The Cincuate (Fig. 131), is a snake characteristicly from cool or temperate zones. In Chiapas (Mexico) it has been found in Las Casas, Comitan, Pueblo Nuevo Solistahuacan, etc. It grows to large size, but a common length is about a meter and a half and with a fairly thick body. The ground color is a lion-like yellow, occasionally somewhat darker; on the neck and front part of the body, it has a pair of black longitudinal (lengthwise) stripes that on the rest of the body separate forming paired markings which increase in size toward the posterior and sport a lightened or dark gray center, The head is light brown above and yellowish below. The ventral region is a yellowish-white with suffused (smudged) markings on the scale edges which become black tips in the center-rear of each scale. 

The Cincuate inhabits pine forests and likes to frequent farmland as well as the outskirts of populations. It is a snake that ridiculously is accused of sucking women and in some regions, is considered venomous, but it is completely harmless as well as useful for the rats and mice that it destroys.

 

 

The Cincuate bull snake is found on the southern part of the Mexican plateau, from Mexico City south into the state of Chiapas. Some of the photo images on this site are from stock coming from Cuerno Vaca, Mexico. These animals are becoming more and more familiar to Pituophis breeders. Indeed, they are beautiful and interesting snakes. The head is basically unmarked and distinctly longer than other species with an elevated and rounded rostral. The body ground color can be tan, light olive-brown, or yellow-green with white or cream flecking. Each scale may appear darker in the center with cream, tan or white around the edges, giving it a scaley light ground color appearance. Beginning just behind the head on the neck are four continuous stripes, two above and one other on each side. The two dorsal stripes eventually break up toward the mid-body and become twin spots above with light centers as the lateral lines of each side become secondary or intercalary markings. Toward the tail, the dorsal twin markings fuse becoming single saddle-like blotches that may number 23-45.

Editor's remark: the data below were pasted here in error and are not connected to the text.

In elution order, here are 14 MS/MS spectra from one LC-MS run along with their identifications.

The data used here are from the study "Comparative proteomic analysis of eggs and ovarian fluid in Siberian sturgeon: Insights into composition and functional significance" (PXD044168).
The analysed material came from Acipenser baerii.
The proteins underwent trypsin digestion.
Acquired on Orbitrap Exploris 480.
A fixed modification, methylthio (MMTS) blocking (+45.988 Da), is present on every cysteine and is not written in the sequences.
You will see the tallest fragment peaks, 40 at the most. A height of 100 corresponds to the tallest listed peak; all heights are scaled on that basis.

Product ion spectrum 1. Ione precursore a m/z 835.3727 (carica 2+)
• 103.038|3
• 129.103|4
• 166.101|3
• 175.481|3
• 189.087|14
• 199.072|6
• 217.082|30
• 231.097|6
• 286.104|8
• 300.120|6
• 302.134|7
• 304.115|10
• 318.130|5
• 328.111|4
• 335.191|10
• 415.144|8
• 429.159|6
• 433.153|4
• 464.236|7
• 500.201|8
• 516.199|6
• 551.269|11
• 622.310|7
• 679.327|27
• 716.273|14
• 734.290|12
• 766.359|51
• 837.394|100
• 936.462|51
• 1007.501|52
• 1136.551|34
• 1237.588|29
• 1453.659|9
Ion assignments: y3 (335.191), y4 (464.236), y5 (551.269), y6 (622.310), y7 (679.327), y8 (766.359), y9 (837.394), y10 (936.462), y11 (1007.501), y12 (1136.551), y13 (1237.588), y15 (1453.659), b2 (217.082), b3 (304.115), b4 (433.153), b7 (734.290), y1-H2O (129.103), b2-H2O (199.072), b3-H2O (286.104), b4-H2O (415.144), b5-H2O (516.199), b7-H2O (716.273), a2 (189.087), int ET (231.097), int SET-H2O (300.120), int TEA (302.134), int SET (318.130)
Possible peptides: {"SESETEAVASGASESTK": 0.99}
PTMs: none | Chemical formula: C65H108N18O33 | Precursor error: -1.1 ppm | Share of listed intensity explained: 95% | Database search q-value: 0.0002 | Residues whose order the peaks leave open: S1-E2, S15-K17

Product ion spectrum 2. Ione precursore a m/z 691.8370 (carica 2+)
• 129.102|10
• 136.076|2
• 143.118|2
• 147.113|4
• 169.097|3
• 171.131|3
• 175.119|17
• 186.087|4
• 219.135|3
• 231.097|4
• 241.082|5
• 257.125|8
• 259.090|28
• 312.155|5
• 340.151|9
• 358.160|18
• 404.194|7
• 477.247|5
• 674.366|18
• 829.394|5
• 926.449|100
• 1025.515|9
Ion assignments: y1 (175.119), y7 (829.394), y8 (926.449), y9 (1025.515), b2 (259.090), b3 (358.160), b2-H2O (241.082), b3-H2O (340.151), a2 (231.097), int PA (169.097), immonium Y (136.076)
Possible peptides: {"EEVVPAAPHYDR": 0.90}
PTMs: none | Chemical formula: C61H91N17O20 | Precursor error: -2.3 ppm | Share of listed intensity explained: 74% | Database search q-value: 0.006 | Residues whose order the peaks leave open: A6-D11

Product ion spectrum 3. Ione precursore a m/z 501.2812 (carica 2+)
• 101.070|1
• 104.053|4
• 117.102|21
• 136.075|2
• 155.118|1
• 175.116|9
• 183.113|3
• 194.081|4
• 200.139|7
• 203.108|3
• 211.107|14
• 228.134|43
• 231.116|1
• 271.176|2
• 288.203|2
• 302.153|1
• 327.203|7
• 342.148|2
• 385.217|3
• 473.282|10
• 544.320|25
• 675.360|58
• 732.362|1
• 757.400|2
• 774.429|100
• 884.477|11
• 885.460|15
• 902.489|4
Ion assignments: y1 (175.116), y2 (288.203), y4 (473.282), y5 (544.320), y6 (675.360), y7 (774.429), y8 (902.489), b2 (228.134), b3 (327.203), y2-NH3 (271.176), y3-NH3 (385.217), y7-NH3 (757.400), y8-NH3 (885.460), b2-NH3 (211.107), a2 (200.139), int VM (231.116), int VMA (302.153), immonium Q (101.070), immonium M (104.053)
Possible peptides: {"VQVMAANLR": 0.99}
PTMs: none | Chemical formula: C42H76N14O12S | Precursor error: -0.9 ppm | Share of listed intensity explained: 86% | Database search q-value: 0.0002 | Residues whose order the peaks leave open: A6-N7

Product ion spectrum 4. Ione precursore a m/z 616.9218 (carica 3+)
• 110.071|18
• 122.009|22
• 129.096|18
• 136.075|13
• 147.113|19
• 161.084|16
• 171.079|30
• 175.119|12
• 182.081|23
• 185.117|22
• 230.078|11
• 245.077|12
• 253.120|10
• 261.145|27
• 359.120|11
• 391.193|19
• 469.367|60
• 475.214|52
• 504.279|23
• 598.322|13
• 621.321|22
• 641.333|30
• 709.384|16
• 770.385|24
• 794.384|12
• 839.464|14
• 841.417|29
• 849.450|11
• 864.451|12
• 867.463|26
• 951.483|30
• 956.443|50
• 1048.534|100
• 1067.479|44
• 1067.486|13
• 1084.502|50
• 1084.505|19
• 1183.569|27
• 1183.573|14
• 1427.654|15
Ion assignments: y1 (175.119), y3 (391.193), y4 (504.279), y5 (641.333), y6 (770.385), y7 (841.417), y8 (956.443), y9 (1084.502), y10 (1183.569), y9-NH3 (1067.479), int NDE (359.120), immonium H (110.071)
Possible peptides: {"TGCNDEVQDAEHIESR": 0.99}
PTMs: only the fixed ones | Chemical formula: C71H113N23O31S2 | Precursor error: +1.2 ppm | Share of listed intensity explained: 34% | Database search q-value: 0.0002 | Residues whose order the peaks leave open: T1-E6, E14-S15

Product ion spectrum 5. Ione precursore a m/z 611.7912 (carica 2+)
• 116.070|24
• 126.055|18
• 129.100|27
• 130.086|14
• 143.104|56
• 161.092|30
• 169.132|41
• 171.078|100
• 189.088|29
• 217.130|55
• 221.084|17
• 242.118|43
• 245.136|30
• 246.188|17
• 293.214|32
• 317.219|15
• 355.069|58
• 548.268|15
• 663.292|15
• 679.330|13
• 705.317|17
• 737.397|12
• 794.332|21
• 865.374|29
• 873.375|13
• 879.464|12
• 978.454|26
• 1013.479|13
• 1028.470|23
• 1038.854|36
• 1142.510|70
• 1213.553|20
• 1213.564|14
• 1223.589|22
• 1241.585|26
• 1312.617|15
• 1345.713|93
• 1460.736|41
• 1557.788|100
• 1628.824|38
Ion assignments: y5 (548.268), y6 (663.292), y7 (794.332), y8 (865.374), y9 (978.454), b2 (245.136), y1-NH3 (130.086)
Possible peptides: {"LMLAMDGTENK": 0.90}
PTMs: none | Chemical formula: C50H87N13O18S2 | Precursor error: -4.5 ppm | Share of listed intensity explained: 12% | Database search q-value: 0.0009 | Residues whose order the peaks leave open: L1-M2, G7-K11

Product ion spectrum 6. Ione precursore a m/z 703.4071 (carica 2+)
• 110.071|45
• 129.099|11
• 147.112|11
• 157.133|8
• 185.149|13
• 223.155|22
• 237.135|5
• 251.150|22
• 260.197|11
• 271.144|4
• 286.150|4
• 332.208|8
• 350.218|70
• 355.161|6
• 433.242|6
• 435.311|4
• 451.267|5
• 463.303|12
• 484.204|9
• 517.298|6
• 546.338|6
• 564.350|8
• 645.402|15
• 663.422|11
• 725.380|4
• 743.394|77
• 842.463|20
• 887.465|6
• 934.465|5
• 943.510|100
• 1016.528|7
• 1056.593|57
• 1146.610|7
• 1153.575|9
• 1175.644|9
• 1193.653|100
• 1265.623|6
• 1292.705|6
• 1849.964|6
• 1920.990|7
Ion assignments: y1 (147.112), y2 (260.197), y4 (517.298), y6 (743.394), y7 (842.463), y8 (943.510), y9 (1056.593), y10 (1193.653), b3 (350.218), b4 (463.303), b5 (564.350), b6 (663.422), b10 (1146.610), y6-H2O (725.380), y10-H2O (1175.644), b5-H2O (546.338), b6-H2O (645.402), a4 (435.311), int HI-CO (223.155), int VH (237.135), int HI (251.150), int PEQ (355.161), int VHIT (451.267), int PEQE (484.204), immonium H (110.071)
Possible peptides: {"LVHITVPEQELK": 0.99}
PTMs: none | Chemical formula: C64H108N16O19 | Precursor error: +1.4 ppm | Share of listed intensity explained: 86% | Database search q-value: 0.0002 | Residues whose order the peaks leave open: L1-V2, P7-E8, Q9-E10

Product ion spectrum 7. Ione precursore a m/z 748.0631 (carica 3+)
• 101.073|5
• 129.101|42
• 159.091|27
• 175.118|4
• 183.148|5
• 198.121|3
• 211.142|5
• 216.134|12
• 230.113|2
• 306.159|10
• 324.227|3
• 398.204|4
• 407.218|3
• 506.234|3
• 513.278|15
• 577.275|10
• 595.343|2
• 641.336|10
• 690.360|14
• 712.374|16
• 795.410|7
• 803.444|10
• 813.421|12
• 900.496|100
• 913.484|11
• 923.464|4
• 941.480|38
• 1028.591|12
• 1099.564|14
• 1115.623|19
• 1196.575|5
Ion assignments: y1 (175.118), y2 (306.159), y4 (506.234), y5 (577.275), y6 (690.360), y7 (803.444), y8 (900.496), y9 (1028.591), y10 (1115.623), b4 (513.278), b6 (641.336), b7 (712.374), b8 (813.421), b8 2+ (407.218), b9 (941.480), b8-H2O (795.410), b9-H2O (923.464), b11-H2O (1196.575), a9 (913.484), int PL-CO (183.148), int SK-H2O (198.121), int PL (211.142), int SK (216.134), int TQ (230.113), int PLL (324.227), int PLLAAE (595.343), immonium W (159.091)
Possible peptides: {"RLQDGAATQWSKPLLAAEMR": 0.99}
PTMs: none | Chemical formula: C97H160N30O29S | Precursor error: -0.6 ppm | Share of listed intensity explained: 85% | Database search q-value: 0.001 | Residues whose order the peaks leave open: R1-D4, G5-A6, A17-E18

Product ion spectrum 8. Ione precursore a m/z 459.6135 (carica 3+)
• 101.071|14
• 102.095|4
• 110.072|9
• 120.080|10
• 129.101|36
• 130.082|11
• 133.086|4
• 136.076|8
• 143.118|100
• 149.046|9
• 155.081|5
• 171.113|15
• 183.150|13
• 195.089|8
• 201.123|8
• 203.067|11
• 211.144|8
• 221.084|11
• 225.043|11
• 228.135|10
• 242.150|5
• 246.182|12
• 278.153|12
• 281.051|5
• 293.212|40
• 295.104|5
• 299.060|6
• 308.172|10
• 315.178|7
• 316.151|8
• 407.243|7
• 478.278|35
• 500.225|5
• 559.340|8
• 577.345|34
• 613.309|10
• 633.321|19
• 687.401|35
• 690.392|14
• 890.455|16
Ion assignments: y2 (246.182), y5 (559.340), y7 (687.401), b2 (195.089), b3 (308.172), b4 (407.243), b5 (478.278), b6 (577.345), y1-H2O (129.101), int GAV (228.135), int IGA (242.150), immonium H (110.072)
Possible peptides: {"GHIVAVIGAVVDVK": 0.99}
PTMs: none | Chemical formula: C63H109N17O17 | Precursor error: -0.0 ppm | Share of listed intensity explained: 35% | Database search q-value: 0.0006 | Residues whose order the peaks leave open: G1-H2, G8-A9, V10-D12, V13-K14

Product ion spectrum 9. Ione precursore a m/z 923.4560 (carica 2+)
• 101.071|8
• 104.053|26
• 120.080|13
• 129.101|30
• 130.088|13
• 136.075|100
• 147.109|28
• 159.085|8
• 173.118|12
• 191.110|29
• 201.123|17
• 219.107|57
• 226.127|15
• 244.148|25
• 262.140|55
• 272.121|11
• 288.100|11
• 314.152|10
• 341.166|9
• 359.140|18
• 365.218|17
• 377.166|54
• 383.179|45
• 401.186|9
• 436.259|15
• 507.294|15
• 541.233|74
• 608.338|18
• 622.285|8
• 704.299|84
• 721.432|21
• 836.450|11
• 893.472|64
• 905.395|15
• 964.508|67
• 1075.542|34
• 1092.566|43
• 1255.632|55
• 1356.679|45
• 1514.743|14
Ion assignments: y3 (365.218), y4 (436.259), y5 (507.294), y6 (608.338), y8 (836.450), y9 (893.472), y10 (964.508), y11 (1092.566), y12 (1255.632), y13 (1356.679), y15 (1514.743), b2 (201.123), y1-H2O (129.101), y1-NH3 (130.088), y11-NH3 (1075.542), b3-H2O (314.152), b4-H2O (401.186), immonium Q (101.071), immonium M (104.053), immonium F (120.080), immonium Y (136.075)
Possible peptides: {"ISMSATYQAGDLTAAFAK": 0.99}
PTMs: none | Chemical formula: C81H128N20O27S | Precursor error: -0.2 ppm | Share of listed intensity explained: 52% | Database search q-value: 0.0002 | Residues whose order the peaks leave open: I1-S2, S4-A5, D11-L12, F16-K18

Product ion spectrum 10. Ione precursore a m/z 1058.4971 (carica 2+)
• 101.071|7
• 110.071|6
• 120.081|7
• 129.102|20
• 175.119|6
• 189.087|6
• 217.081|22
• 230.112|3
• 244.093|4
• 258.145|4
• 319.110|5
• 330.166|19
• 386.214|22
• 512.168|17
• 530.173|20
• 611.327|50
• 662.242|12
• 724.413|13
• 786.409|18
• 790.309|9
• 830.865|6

Distribution: Pituophis lineaticollis lineaticollis: Mexico (Michoacán, México, and Morelos, Guerrero, Oaxaca); Type locality: 24 kilometers northwest of Ciudad Oaxaca, Oaxaca [neotype locality].

Holotype: ANSP 3548; Mexico
Neotype, University of Michigan Museum of Zoology, UMMZ No. 114668 [lineaticollis]

Diagnosis (lineaticollis): This subspecies is characterized by the presence of continuous dark paravertebral stripes on the anterior part of the body, and light-centered dorsal body-blotches and lateral intercalary spots (Pl. 45, Fig. 2). There are 229 to 258 ventrals, 54 to 72 caudals, and 23 to 45 dorsal body-blotches posterior to the neck-stripes. The young are colored like the adults [DUELLMAN 1960]. 

 

 

Below is one of my adult Pituophis lineaticollis lineaticollis a male at 75 inches and less than 4 years old. (Parent stock from Cuerno Vaca, Mexico.)

Photo by Pat Briggs

 

 

Conservation Actions: According to the IUCN Red List of threatened species, currently, this species is of relatively low conservation concern and does not require significant additional protection or major management, monitoring, or research action. It occurs in at least eight protected areas, including El Triunfo Biosphere Reserve. Classified as a Least Concern.

 

Range Description:This species (lineaticollis) is known from southeast Jalisco throughout Sierra Madre del Sur, to Oaxaca, including Morelos, Veracruz, and Michoacan in Mexico, as well as the highlands of Chiapas (but it is not found in the depression), and the gibsoni race) into Guatemala. Elevational range is 800 to 2,500 meters.
Countries:
Native:
Guatemala; Mexico

                                                                         Scutelation

                            Mid-body Scales        27                                 Supralabials               8-9

                               Ventrals                    236-249                         Infralabials                11-13

                             Caudals                    61-71                             Postoculars              2-3

                           Anal                         entire                             Preoculars                 1